- Some will have trellises, or will sell these as an addition to the kit. This will allow you to hang your climbing vegetables freeing up more ground space and encouraging the plants to grow rapidly.
If you decide to purchase a raised garden bed kit, do follow the instructions provided by the manufacturer for assembling it. Be sure that you use any additional materials, as the kit requires. In addition, if you plan to add to the kit’s standard size, purchase a kit that allows this from.
How to Build a Raised Garden Bed
Now that you know the benefits of owning and using a raised garden bed, the next step is to build one. You can go about the process numerous ways. However, there are several steps to get done properly in order to ensure the bed is going to perform properly for you.
Location Does Matter
One of the most important things individuals need to decide before beginning to build a raised garden bed is the location. The location matters because it gives the user the ability to control the overall results of using the garden bed. Here are some tips for choosing a location.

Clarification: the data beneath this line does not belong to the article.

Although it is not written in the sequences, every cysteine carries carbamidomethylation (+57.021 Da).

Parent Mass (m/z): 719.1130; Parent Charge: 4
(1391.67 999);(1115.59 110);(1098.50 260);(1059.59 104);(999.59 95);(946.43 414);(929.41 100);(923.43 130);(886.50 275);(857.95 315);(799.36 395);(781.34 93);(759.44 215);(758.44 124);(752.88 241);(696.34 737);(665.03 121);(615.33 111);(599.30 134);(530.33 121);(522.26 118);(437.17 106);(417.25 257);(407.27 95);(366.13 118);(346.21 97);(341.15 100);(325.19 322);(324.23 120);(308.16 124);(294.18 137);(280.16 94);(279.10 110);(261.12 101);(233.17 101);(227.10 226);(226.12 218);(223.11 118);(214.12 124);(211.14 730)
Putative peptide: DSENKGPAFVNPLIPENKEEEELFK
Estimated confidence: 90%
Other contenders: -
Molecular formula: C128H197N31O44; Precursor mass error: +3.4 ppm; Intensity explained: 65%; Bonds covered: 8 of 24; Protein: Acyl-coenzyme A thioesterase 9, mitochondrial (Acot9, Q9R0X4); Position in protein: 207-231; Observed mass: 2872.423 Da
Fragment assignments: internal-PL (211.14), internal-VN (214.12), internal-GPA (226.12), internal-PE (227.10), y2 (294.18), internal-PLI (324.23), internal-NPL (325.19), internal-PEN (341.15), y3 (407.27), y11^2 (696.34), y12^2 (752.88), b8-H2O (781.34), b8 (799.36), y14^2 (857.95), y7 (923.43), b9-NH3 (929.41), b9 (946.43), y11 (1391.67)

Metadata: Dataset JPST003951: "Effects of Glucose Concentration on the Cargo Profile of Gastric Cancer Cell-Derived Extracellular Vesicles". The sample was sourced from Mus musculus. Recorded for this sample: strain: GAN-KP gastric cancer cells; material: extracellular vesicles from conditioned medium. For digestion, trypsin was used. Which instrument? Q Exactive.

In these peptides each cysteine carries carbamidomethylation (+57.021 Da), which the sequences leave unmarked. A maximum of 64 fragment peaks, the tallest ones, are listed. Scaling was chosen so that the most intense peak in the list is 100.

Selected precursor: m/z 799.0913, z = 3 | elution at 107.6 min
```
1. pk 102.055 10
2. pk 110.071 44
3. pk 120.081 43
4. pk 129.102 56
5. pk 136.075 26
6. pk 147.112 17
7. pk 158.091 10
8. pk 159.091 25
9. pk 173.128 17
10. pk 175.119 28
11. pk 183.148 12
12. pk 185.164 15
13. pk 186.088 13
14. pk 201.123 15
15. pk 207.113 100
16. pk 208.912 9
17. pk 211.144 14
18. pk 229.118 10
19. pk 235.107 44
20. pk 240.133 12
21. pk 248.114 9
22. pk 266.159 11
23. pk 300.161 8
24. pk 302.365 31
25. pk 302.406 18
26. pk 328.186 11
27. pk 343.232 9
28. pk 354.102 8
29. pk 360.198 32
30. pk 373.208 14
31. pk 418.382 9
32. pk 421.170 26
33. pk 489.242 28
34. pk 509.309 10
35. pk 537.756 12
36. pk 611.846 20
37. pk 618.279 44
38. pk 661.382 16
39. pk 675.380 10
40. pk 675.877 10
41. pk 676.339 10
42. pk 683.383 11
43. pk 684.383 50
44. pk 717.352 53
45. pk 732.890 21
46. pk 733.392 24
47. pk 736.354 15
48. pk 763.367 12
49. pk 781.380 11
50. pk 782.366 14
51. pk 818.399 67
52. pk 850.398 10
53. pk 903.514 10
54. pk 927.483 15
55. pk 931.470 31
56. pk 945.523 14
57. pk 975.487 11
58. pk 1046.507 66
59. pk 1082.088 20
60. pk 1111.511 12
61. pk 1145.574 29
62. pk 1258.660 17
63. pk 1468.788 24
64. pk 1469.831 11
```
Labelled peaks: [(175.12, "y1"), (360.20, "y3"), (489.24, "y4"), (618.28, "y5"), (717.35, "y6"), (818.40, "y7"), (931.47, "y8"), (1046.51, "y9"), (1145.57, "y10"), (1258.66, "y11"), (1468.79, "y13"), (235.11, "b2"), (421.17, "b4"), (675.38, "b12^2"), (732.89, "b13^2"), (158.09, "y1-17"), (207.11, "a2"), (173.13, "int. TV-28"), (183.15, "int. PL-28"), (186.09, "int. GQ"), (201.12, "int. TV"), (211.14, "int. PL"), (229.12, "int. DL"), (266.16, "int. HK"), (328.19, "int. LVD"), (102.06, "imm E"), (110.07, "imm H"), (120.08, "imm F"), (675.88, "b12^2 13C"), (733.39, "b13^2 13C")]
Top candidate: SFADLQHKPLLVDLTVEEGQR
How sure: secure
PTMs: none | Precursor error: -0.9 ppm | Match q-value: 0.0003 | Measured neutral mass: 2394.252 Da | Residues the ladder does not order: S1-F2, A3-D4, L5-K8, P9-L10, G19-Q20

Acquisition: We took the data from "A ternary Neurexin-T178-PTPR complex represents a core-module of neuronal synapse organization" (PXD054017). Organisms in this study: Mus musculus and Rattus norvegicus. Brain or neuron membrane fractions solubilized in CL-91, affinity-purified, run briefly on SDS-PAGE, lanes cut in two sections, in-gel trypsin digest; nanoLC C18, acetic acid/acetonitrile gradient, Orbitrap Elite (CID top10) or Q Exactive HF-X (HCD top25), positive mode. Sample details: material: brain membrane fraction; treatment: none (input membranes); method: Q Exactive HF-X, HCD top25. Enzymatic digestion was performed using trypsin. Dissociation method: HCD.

- Ensure it gets at least eight hours of sunlight per day. If you decide to have plants that require more sunlight than this, ensure you provide a location that gives it.
- Avoid placing the raised garden bed too close to the home. You do not want drainage problems near the foundation of your home throughout this process.
- Do ensure a slight hill is created if possible. You want to ensure that excess water can easily drain from under the bed and away from it. This reduces the risk of dealing with pooling water.
- Choose a location that is flat or close to it. That will save you some digging and help you to have an even place to start overall. Remember, building on a hill works, but build with that hill on an even surface.
The right location really will make for the best raised garden beds. Do not fail in this step.
A 3 by 6 Raised Garden Bed
Supplies You’ll Need:
- Lumber of your choice (consider options above) Start with 2 by 6’s for the best results.
- A saw to cut lumber to size
- Use 3.5 inch #10 coated deck screws to hold the wood into place. You will need a total 24 in total.
- A level
- A mallet or hammer
- A screwdriver or drill
Note: You will need more wood if you decide to add cross support beams to the garden bed. If you are using at least 2 by 4 lumber, though, in a 3 by 6 framing, it is unlikely you will need to add this to your structure.